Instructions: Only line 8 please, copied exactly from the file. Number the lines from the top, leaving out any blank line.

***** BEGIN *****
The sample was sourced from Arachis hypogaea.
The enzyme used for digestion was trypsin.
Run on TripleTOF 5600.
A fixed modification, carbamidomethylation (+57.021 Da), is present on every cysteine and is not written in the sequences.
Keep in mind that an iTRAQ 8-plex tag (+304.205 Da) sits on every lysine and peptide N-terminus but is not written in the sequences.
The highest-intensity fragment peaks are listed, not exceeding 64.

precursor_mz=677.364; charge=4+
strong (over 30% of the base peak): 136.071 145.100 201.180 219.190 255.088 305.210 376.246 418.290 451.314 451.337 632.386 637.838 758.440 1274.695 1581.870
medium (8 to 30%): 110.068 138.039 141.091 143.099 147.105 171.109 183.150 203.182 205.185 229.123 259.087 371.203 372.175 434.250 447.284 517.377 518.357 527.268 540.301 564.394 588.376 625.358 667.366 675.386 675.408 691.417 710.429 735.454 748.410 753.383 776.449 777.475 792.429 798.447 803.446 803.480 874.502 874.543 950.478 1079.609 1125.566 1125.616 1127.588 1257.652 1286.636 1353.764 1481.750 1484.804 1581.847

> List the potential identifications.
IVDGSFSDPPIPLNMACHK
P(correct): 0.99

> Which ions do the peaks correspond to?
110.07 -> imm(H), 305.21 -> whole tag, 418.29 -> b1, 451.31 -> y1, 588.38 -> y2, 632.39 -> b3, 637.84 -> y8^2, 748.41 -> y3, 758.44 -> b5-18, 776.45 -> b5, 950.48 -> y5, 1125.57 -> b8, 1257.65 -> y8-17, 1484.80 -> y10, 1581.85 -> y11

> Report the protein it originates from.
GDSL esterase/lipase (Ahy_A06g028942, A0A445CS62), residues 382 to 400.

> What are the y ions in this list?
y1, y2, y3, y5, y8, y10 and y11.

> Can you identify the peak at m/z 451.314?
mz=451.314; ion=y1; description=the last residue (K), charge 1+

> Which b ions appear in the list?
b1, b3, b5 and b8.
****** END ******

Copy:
strong (over 30% of the base peak): 136.071 145.100 201.180 219.190 255.088 305.210 376.246 418.290 451.314 451.337 632.386 637.838 758.440 1274.695 1581.870